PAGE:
By Josiah Blake Tidwell
Destruction of The Temple to The Death of The Apostle John.
Epistles of John and Revelation.
The Period of History. This period begins with the fall of the city of Jerusalem, A.D. 70, and ends with the death of John, the last of the apostles. We have but little scripture touching the conditions of this period. Indeed, all of it is inferential so far as the scripture is concerned. We may, however, learn much from secular history and tradition.
The Destruction of Jerusalem. Jesus had predicted the fall of this beloved city. Many frightful massacres of Jews had occurred in Judea before the end of the last period, but it was in A.D. 70, about two years after Paul's death, that Titus destroyed Jerusalem and the temple and Judaism had its downfall. After this the marks of separation between Christianity and Judaism became more and more distinct. From that time the Jewish religion has never gained ascendancy in any country.
From A.D. 70 to A.D. 100. The general history of this period has in it little of interest. At the end of the very creditable reign of emperor Vespasian, who was on the throne of Rome when Jerusalem fell, Titus, called "The delight of the human race," reigned in his stead. During his reign occurred that awful eruption of Vesuvius that buried Pompeii. Titus was succeeded by his brother Domitian, who was one of the greatest tyrants that ever ruled in any country. It is generally supposed that John was banished to the Isle of Patmos during the reign of Domitian. After Domitian reigned Nerva and Trojan, the last of which showed great talent and brought back much of the early vigor to the empire. The cyclopedias and histories of Rome will give information about the period.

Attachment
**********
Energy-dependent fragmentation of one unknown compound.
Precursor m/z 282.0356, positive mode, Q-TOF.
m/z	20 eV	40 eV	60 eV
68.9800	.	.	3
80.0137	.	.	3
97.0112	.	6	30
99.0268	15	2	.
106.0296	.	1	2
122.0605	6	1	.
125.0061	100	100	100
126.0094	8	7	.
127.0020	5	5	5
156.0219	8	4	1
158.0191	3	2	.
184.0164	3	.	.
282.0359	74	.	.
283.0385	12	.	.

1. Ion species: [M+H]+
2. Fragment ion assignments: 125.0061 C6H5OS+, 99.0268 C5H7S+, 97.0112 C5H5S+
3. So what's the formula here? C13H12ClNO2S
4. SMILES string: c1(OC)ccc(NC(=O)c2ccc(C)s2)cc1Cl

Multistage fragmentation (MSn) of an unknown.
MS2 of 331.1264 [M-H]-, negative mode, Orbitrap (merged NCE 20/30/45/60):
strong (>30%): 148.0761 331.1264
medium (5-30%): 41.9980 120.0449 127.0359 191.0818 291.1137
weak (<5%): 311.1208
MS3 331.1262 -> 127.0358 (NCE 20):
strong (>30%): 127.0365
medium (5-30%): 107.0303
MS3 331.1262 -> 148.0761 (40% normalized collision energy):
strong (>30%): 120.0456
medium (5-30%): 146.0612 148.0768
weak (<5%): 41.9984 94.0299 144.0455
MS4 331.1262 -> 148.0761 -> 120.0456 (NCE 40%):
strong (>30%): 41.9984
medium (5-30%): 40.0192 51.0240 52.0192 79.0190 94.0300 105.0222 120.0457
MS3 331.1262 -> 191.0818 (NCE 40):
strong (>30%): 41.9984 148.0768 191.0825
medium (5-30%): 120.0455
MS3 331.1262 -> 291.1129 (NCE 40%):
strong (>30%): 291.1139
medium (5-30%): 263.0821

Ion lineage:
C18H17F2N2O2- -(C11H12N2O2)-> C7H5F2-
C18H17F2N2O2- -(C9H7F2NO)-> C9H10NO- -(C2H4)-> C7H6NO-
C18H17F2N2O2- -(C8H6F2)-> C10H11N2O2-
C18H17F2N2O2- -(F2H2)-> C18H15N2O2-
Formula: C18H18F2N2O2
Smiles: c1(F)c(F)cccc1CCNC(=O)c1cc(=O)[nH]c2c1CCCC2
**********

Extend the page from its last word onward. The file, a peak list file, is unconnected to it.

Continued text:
The Literature of the Period. The history of the Christians in this period is very obscure because of the scanty literature produced in it. What literature we have of these years may be divided into two classes: (1) Scripture books. These are the three epistles of John, which were written at Ephesus a while before his banishment, probably about 80 or 85 A. D., and the Revelation, which was composed while in exile on Patmos about 95 or 96 A. D. (2) Some early Christian writings not included in the canon of the New Testament. Of this class of writings is the Epistle of Clement of Rome to the Corinthians, written about 96-98 A.D., and the Epistle of Barnabas and the Teaching of the Twelve Apostles, probably written sometime before A.D. 100. This then is a period of transition from the Canonical to the Patristic literature.
Death of John and End of Scripture History. John was on the Isle of Patmos as an exile because of his testimony for Jesus. He seems to have lived until the end of the first century and is said to have met death in a cauldron of boiling oil. The last of the apostles being now dead the canon of the scripture is closed and the power of miracles removed and Christianity left to win its own way by means of the efforts and the prayers of the disciples and the grace which God ordinarily grants to them. Thus ends the scripture history-with a completed revelation and the Christian churches set up as a witness for Christ.
Lessons of the Period. It is difficult to draw, from a period of which we know so little, any certain conclusions. We are perhaps safe in making some observations. (1) Christianity must always make its way against opposition. (2) The Christian faith gives courage and joy in the most trying circumstances. (3) Christianity will finally triumph over its enemies.
For Study and Discussion. (1) From the Bible dictionaries, cyclopedias, etc., study the reigns of the different Roman emperors of this period. (2) Learn something of the nature and contents of the Patristic literature mentioned in this discussion. (3) The four New Testament books of this period.